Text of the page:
|Spitzer Space Telescope images of the two T dwarfs: HD 3651 B on the left, and HN Peg B on the right. Those pictures may look a lot alike, but they are indeed of two different stars; compare the background stars.|
Astronomers using the Spitzer Space Telescope have found a couple of brown dwarfs orbiting nearby stars. While brown dwarfs around other stars are seen fairly often, these ones are nifty for several reasons.
One of them, HN Peg B, is interesting because it’s fairly low mass, about 20 times Jupiter’s mass. This makes it what’s called a T dwarf. Those of you who’ve taken Astronomy 101 may remember that stars are classified according to their spectra, which corresponds roughly to their mass and temperature. The hottest, most massive stars are O stars, then, going lower mass and cooler, they are B, A, F, G, K, M. M stars are the lowest mass stars that can fuse hydrogen into helium into their cores. But brown dwarfs are cooler and lower mass. They get added to the end of the list above, as L and T dwarfs. T dwarfs are so cool that they can actually have methane in their atmospheres (in hotter stars, methane breaks down).
HN Peg B orbits a star about 60 light years away, relatively close by as these things go. Since it’s close, getting an image of it is easier (it appears brighter, and farther away from its parent star). The parent star is itself interesting, in that it’s a solar analogue, a star like the Sun. For those keeping track at home, it’s a G0, or slightly more massive and hotter than the Sun. No T dwarf has ever been seen orbiting a star like this. It’s probably common (G stars make up about 10% of all stars, and some are bound to have brown dwarf companions), but T dwarfs are so faint compared to their parent stars that they are really hard to detect. This one can be seen in images because T dwarfs put out most of their light in the infrared, where G stars are relatively dim. That increases the contrast and makes the T dwarf easier to see.
But the very neatest thing about the T dwarf is that it’s young: HN Peg A, as it’s called, is probably only about 300 million years old (this can be found by looking at a number of characteristics, including how fast it spins (younger stars tend to spin faster), how much lithium it has (lithium is destroyed easily in stars, so more lithium means the star is younger), magnetic activity (tied to spin, so young stars have stronger magnetic fields), and other properties).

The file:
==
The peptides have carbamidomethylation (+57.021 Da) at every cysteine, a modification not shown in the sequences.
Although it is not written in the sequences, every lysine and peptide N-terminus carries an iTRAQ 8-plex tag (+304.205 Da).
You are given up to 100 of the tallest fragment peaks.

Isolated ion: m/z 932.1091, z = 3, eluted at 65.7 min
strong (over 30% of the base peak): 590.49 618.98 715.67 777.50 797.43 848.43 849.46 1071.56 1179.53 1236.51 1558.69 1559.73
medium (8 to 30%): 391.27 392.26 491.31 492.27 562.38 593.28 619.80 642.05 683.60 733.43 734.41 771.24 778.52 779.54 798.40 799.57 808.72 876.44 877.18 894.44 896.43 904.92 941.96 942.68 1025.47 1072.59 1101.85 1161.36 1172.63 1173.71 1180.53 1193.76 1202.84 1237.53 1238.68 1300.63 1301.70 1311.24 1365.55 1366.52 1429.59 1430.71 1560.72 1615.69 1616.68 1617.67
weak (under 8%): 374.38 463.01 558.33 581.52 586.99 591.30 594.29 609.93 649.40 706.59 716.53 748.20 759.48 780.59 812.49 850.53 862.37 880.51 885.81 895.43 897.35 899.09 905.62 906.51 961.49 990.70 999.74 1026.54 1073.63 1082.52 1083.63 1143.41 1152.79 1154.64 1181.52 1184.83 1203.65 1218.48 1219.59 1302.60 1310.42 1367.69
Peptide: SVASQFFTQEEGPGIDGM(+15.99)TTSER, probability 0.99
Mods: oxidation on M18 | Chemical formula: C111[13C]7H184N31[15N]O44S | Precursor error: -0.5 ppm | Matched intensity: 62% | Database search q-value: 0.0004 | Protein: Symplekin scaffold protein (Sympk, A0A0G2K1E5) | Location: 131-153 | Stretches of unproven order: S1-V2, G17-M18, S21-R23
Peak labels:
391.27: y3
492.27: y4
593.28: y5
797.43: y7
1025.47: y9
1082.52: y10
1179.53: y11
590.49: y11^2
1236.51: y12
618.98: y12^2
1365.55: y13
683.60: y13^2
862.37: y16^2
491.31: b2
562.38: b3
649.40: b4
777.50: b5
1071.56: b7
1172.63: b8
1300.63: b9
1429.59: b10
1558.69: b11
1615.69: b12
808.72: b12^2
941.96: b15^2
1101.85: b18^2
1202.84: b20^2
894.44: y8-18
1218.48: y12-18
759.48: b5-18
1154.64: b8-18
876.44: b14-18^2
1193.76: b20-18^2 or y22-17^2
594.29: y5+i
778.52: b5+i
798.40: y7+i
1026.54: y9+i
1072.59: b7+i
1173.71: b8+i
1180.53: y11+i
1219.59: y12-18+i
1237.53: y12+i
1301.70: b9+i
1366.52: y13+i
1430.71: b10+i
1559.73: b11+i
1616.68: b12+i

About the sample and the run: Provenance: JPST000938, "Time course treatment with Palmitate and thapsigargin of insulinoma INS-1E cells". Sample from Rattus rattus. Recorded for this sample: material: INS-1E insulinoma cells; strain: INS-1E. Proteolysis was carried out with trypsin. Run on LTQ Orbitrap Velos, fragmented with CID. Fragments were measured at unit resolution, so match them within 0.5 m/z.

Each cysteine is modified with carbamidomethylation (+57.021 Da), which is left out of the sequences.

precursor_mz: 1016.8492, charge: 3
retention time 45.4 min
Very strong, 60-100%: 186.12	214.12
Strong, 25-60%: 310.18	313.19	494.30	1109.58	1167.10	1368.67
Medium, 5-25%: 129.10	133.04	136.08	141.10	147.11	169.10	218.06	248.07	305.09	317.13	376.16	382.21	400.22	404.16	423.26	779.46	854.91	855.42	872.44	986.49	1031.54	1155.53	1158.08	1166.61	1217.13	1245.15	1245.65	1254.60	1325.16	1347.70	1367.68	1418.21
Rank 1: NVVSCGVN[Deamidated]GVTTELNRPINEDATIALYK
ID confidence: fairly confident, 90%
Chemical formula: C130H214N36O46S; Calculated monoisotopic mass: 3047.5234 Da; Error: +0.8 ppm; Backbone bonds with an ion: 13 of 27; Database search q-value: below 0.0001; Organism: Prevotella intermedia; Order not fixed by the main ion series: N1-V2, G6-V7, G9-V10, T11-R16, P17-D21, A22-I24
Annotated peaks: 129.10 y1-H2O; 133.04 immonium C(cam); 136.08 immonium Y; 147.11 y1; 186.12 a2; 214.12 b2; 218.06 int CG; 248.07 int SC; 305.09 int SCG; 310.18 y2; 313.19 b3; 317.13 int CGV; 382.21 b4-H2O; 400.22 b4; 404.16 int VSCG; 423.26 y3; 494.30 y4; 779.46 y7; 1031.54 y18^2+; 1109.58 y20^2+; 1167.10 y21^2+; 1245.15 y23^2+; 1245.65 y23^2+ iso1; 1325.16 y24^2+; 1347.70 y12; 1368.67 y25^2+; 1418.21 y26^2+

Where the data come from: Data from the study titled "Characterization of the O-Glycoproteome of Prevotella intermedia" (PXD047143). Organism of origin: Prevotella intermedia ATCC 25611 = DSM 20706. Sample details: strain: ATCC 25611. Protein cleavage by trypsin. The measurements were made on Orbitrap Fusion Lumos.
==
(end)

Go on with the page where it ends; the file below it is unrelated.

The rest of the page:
Assuming that HN Peg B formed together with A, which is likely, that means the brown dwarf is young, too. All other T dwarfs ever seen are much older, like a billion years or more, so seeing one that’s this young is cool. Astronomers can learn more about T dwarfs!
Learning more is always good. Always.
The other T dwarf was found orbiting the star HD 3651 A, which is about 35 light years away. This one is cool because a planet has already been detected orbiting HD 3651 A. It’s a Saturn-mass planet orbiting the star about as far out as Mercury orbits our Sun. The orbit of the planet is known to be highly elliptical, which is unusual for such a close-orbiting planet — tides from the star tend to make the planets’ orbits circular. It’s been thought for a while that a massive object farther out might keep the inner planet orbit elliptical, and this is now confirmed. The T dwarf HD 3651 B orbits the star about 10 times farther out than Pluto orbits the Sun, which is a fair walk, but close enough that it can warp the inner planet’s orbit.
I studied brown dwarfs for a few years, and I’m pretty interested in them. I suppose I’d call myself an educated layman when it comes to these guys (as opposed to real experts like the ones who ran these studies), so I’m not fully up on what’s what. But it’s nice to see the field making so much progress, and as usual I’m pretty eager to find out what will happen next!